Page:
Many firms have a policy that states they will rely on existing CDD unless there is a gap in instructions, (typically I see three years), or they become aware of a change.
I think the issue is how does a firm “become aware” and what is required by way of investigation.
I have always preferred to have a “shelf life” for the information, after which I would re-verify the client’s ID – but that’s just me. Each firm needs to come up with its own risk-based policy.
Should you collect ID&V for all directors of a corporate client or just the ones instructing?
Regulation 28(3)(b) requires the relevant person to verify the full names of all of the directors. This does not necessarily mean the equivalent of ID&V for them as an individual. That said, many firms still ID&V at least one director in the same way as you would an individual.
What are the key differences between Money Laundering Reporting Officer (MLRO) and Money Laundering Compliance Officer (MLCO) obligations?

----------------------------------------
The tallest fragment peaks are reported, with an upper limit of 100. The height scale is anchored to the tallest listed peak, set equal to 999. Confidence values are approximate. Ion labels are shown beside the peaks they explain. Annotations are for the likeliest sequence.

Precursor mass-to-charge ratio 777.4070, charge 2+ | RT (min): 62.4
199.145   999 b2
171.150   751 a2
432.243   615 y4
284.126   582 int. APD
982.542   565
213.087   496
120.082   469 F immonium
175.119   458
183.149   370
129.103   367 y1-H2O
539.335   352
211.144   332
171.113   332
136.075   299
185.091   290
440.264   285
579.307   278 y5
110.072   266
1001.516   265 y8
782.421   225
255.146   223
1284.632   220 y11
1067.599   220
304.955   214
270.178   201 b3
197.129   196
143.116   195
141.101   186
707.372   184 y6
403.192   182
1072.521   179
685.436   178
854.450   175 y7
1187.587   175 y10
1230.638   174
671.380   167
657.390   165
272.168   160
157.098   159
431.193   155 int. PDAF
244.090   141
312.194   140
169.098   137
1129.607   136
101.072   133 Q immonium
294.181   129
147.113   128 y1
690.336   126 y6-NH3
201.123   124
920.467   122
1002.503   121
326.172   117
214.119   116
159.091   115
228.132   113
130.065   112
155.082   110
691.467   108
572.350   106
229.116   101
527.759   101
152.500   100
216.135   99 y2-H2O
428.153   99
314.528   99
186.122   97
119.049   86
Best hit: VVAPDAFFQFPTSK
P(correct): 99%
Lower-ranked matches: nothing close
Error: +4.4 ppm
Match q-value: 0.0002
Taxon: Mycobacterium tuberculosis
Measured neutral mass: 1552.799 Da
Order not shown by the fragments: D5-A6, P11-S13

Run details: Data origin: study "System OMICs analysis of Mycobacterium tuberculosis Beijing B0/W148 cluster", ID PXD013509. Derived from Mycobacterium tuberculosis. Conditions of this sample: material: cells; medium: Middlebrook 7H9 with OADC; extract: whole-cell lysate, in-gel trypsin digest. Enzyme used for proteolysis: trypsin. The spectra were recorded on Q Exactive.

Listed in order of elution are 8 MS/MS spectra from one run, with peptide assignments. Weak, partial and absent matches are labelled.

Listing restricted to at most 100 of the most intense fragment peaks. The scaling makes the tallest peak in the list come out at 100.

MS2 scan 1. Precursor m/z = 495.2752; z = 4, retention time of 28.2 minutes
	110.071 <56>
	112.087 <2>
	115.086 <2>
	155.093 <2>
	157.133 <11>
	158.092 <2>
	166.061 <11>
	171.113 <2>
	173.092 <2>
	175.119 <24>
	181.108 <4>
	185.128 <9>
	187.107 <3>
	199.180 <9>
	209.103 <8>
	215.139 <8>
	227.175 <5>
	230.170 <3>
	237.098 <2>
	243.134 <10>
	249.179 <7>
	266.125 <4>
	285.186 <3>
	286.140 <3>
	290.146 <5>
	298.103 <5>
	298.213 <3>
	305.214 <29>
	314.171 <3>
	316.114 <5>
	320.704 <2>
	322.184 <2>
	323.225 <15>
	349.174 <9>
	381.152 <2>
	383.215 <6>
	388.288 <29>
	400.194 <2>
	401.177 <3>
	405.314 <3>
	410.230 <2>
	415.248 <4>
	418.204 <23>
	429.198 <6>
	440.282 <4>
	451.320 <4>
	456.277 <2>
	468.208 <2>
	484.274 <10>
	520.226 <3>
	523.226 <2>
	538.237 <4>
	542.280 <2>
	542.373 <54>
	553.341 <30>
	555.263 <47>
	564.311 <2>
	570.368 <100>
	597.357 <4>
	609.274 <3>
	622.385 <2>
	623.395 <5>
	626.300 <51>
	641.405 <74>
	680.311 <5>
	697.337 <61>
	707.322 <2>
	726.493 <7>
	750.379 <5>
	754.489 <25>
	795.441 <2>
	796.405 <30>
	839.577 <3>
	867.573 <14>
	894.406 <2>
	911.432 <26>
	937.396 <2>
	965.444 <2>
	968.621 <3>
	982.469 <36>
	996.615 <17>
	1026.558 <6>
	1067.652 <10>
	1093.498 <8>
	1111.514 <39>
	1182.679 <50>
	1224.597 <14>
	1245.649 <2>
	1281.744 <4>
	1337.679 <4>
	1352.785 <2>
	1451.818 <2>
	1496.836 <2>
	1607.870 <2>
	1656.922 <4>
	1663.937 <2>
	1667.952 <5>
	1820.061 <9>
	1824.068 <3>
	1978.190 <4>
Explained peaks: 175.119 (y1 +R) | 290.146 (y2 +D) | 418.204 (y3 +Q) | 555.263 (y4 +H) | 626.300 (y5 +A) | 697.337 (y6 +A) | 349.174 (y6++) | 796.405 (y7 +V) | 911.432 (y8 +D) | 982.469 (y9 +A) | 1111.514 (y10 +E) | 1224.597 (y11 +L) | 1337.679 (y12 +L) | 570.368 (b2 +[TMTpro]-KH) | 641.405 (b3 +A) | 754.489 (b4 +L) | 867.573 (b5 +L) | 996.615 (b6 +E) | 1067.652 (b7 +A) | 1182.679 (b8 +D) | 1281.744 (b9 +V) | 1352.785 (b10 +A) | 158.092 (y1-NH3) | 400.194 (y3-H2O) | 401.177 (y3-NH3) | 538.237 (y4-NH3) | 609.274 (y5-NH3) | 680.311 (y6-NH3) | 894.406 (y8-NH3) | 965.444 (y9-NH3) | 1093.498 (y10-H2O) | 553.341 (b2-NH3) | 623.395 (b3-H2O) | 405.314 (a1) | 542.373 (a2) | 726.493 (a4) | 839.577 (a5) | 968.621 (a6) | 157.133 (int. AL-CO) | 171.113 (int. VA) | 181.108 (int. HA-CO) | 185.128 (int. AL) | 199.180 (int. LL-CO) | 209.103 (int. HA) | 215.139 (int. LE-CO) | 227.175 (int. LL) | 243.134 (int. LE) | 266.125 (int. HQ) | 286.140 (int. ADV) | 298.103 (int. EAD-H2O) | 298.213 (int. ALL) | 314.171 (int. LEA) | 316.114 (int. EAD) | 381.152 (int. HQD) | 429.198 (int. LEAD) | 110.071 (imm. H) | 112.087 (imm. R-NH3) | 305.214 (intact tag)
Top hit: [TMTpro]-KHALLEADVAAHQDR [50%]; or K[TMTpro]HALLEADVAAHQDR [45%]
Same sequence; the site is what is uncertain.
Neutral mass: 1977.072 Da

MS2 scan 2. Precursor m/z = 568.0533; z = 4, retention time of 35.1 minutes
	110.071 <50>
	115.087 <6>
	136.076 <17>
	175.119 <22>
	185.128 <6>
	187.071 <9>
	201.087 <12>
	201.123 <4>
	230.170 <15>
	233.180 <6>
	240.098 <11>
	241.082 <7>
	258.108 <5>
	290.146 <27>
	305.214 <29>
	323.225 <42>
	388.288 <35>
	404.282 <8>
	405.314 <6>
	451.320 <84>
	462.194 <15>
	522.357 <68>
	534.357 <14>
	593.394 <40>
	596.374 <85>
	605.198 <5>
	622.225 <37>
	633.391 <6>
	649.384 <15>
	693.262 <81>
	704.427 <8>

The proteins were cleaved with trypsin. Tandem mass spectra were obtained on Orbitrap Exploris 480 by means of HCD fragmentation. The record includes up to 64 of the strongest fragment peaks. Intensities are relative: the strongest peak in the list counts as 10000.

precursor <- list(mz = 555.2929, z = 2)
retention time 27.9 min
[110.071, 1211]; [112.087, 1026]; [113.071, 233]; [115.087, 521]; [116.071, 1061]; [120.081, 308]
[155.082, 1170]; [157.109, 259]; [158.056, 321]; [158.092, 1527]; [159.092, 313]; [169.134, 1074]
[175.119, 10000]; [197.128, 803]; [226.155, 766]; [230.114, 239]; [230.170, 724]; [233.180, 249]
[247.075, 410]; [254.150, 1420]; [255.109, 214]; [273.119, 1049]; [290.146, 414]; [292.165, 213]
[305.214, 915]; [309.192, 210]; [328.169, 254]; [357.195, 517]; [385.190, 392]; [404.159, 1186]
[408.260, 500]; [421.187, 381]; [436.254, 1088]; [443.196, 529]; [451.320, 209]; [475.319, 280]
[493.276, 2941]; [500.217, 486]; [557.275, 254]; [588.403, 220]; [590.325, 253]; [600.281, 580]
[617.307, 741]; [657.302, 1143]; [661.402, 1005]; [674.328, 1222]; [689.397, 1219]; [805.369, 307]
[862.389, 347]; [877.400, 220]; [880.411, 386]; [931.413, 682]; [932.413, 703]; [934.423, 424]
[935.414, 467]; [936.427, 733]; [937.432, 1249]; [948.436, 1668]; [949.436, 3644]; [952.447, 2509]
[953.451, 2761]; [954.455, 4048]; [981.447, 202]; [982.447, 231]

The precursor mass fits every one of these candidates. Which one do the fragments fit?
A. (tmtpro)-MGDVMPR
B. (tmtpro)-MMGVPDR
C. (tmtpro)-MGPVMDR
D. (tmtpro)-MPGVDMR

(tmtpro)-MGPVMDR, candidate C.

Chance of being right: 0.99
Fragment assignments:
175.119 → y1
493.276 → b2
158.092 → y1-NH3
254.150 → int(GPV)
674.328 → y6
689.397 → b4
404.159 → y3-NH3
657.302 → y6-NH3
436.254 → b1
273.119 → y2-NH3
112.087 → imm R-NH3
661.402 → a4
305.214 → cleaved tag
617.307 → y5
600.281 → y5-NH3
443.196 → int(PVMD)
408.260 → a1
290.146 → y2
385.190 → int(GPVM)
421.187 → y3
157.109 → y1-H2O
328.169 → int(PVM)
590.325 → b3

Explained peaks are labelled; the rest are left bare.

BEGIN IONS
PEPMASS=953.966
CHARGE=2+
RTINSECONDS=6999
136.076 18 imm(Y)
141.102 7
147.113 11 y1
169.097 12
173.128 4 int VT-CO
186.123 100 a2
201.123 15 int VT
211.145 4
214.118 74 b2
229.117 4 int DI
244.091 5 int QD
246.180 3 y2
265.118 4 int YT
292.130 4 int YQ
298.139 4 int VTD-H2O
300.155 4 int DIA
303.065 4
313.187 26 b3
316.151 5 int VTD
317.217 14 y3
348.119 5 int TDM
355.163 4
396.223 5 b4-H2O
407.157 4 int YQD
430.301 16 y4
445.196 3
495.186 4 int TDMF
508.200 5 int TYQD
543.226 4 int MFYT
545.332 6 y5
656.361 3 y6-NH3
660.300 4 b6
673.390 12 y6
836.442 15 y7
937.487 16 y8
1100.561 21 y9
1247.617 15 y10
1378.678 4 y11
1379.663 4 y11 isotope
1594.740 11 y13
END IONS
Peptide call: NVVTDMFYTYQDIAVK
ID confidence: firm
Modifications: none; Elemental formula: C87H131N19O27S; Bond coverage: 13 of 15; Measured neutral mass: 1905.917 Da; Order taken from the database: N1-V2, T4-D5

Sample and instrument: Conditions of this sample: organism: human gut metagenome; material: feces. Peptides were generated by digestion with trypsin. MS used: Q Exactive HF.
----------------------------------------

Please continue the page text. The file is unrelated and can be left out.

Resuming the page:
The MLRO receives reports as required by the Proceeds of Crime Act 2002 (POCA), while the MLCO is responsible for compliance with the regulations. They can be the same person, and for SRA-regulated firms, it is technically the Compliance Officer for Legal Practice’s (COLP) job to perform the MLCO role.
What are the differences between source of funds and source of wealth?
Source of funds is information about the money being used for the transaction, whereas source of wealth is where it came from.
What happens if CDD has not been completed but a matter has progressed/completed – does this need to be reported?
If by reported you mean in a SAR, then no, there is no defence available for failing to comply with the Money Laundering regulations, unless you are suspicious about the matter (and lack of CDD).
In an SRA-regulated law firm, this may need to be reported to the COLP, who may consider whether it is a material or serious breach of the code.
Should you corroborate that the source of funds information provided by your client matches the actual source of funds coming into client account in all transactions?